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Martin Luther King Jr. Day & The Bootstrap Message

    Martin Luther King Day is a federal holiday held on the third Monday of January. It celebrates the life and achievements of Martin Luther King Jr., an influential American civil rights leader. Today, I celebrate with a fluffy cotton Japanese cheesecake bought from a local bakery, owned by a Hispanic immigrant, who decided to sell a type of sponge cake that originated from Hakata, Fukuoka, Japan out of her small business from Brownsville, Texas, and oh, it's delicious. 

    When Dr. King stood to lead a movement about racial injustice, he did it with heart, knowing that there was still a root problem in America. An NBC News reporter interviewed King asking about the difference between the negro as an immigrant as opposed to any other type of immigrant that came to America. Martin Luther King Jr. went on to explain why black Americans faced more obstacles than white European immigrants. He said, "White America must see that no other ethnic group has been a slave on American soil. That is one thing that other immigrant groups haven't had to face."

    Dr. King defended how black Americans, even after slavery was abolished by President Abraham Lincoln in 1863, did not have advantages such as having been given free land in the west and the mid-west to get started on an economic base. He's said, "...emancipation for the negro was really freedom to hunger. It was freedom to the winds and rains of heaven...without food to eat or land to cultivate and therefore it was freedom and famine at the same time." King, using charismatic and transformational leadership, defended the argument of white Americans that told, "...the negro to lift himself by his own bootstraps." He continued to say, "I believe we ought to do all that we can and seek to lift ourselves by our own bootstraps but it's a cruel jest to say to a bootless man that he ought to lift himself by his own bootstraps...many negros by the thousands and millions have been left bootless as a result of all these years of oppression...and as a result, a society that deliberately made his color a stigma and something worthless and degrading."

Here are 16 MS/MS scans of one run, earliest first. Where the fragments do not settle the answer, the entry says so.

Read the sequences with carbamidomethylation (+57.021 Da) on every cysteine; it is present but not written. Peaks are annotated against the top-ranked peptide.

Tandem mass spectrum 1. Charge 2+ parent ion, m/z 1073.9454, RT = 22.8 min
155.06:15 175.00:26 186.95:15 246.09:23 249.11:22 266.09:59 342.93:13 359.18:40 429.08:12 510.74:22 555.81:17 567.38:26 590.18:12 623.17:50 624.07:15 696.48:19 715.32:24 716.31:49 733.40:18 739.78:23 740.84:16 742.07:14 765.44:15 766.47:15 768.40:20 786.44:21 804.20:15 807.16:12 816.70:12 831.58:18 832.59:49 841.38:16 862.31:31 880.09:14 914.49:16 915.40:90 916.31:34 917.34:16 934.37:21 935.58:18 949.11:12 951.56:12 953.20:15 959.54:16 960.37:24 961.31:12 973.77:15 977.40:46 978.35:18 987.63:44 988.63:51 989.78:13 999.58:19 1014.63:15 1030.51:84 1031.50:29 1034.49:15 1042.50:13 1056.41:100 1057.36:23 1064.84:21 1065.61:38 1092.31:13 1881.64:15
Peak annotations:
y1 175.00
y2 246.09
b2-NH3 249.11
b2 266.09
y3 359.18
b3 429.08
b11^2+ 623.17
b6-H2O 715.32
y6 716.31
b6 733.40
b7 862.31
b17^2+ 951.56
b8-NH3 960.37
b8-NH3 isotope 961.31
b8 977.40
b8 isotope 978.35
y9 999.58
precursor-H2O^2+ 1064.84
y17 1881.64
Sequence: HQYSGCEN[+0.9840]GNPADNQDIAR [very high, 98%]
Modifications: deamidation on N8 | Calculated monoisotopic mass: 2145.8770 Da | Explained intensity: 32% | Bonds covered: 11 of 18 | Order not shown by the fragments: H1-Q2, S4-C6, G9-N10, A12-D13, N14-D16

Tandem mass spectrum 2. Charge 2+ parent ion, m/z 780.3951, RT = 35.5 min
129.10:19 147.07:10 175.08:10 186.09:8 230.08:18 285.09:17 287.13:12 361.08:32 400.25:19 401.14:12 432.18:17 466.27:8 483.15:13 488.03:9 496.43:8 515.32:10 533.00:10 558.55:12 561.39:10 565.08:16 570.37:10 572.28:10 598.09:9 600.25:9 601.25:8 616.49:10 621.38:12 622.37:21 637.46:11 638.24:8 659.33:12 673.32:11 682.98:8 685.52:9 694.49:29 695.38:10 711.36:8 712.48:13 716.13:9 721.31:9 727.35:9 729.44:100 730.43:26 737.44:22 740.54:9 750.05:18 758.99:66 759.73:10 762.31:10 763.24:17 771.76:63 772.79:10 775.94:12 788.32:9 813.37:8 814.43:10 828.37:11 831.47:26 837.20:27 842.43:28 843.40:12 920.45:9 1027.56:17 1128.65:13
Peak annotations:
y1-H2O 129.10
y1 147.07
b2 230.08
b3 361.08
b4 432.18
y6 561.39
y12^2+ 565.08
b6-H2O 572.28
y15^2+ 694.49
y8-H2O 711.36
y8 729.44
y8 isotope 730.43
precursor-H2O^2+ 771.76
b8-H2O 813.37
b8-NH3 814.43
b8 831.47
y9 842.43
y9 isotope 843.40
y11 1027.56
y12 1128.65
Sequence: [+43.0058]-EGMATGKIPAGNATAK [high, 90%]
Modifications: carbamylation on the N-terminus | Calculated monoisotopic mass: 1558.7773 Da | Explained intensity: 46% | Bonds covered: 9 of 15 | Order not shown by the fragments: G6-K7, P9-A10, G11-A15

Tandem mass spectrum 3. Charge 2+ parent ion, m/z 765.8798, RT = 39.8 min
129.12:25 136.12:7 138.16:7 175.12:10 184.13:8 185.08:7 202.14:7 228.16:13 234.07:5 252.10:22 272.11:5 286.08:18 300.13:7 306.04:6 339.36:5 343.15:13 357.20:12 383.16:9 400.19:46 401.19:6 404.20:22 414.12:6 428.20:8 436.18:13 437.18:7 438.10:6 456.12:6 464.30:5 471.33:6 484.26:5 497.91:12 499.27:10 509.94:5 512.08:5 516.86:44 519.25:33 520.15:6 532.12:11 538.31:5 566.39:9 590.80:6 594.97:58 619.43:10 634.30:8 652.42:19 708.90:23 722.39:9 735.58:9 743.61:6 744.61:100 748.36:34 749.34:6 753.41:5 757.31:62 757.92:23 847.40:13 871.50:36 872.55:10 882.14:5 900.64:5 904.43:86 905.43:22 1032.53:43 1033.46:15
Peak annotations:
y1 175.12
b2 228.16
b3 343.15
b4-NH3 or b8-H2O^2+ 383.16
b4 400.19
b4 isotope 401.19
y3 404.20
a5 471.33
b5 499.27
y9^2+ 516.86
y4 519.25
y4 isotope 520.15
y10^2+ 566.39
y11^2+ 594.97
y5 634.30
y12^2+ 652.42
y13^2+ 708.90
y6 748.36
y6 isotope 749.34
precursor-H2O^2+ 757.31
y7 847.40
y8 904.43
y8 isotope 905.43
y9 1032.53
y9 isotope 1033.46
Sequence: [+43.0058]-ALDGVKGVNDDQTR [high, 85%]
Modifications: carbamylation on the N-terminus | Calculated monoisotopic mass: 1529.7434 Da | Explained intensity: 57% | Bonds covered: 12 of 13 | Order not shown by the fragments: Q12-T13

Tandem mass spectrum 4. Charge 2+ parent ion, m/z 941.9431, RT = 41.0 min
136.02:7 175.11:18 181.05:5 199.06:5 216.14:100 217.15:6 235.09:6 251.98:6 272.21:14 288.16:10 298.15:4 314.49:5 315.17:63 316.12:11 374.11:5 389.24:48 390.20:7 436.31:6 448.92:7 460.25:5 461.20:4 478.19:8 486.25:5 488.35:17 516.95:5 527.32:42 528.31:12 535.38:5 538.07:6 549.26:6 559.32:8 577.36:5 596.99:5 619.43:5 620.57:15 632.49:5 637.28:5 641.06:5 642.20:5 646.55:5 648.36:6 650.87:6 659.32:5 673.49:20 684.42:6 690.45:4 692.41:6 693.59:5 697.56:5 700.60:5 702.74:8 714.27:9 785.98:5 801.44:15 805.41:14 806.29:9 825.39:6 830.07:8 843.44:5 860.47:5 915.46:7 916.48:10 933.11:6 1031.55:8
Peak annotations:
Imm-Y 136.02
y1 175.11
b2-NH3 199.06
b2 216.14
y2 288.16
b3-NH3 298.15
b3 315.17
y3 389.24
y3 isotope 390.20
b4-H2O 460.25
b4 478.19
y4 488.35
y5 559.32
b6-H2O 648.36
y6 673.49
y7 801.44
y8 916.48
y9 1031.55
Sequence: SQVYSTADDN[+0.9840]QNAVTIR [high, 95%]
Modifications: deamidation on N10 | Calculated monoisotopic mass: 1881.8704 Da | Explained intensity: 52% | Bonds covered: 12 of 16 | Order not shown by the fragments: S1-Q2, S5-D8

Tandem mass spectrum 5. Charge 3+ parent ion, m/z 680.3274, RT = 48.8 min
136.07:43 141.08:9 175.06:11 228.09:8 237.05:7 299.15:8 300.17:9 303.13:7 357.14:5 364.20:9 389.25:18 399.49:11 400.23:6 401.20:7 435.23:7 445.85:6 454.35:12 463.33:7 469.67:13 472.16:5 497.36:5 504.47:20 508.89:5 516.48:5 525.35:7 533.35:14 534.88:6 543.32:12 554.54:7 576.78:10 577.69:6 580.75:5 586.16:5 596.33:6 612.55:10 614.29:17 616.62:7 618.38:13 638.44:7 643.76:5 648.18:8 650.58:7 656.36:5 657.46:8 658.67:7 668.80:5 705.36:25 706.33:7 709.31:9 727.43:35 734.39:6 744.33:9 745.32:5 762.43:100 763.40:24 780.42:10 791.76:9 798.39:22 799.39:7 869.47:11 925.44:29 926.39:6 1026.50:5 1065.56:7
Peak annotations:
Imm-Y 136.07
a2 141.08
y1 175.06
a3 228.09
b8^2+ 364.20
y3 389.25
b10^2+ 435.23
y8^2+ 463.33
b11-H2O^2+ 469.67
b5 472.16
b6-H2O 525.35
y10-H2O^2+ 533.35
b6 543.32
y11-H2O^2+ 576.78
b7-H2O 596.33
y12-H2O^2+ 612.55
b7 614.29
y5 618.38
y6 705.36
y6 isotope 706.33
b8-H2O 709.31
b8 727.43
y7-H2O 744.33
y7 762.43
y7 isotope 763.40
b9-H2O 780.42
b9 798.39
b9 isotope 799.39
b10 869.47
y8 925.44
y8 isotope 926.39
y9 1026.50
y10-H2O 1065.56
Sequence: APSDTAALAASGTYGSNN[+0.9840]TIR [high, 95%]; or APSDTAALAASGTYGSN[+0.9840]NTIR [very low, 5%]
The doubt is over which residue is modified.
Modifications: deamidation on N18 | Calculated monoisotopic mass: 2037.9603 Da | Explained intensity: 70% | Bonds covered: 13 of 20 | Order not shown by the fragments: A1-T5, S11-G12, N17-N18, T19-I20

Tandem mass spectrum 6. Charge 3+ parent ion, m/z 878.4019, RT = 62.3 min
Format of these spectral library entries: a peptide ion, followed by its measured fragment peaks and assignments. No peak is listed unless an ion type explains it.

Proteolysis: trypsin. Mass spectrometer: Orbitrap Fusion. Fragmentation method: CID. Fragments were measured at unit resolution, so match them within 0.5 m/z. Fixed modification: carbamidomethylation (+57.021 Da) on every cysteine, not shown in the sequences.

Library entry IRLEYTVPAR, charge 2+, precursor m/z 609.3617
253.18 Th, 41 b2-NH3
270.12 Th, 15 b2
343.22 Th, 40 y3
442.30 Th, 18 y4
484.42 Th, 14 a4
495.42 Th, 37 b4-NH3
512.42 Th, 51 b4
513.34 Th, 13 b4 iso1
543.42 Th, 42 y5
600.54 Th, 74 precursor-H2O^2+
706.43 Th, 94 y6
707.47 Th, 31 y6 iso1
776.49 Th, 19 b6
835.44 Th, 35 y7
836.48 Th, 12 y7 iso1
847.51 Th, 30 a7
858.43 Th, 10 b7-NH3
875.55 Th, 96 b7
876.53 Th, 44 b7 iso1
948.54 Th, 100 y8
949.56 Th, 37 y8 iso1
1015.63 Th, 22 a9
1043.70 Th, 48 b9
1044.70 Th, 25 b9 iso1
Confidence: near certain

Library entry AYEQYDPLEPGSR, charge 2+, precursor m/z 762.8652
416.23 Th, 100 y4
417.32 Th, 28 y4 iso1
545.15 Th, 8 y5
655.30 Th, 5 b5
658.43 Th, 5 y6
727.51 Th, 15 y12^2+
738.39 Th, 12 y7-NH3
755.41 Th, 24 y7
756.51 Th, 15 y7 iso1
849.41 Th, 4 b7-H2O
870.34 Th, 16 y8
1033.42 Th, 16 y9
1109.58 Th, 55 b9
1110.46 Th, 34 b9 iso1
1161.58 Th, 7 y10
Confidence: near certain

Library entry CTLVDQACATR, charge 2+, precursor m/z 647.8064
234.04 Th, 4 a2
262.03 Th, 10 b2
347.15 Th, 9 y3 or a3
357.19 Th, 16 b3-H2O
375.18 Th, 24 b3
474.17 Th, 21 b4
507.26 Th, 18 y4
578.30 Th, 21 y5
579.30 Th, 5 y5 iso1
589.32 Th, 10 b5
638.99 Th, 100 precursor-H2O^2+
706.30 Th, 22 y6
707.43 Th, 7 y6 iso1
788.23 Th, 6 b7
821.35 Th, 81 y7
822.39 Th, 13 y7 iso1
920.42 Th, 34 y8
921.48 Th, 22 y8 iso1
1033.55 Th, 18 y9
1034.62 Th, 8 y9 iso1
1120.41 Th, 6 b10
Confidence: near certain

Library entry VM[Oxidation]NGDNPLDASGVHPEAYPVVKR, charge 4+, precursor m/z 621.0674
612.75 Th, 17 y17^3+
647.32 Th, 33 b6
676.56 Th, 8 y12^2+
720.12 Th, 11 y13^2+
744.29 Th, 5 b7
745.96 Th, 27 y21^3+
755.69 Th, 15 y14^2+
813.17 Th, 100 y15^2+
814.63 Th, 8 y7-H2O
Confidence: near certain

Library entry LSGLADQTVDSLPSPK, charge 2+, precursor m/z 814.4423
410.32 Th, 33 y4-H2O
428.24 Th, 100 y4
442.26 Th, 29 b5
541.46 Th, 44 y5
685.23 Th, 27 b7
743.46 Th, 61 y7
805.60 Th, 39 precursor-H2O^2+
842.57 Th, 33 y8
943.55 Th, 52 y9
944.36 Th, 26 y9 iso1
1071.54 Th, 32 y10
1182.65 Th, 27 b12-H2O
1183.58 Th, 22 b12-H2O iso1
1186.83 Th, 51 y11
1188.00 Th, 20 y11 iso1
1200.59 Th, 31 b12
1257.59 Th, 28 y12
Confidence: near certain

This is where I cue the Civil Rights Act of 1964. For HR, we follow, abide, and comply with rules that shape policies and practices in the workplace based on key legislation influenced by Martin Luther King Jr., for example, the law was amended and now requires the completion of the EEO-1 Survey for the execution, retention, and preservation of records that reports to the EEOC and is the legal basis of Title VII. The law compels us to comply with non-discriminatory practices. 

    Oftentimes, managing and operating the human resources function can become transactional, but it's Martin Luther King Day that reminds us of why it is we do what we do. Historically, there is a meaning to the practice and it always feels good to know the basis of our freedoms derived from rights. May we always objectively honor the sacrifices that have been made before us. I'm thankful for Dr. King and can appreciate the thousands and millions of people that now can strap their own boots regardless of color. 

    SHRM-RGV, Sandra Charles-Garza, President-Elect

    Note: This blog post was inspired by the NBC News Facebook post on January 15, 2019, "MLK: "It's a cruel jest to say to a bootless man that he ought to lift himself by his bootstraps."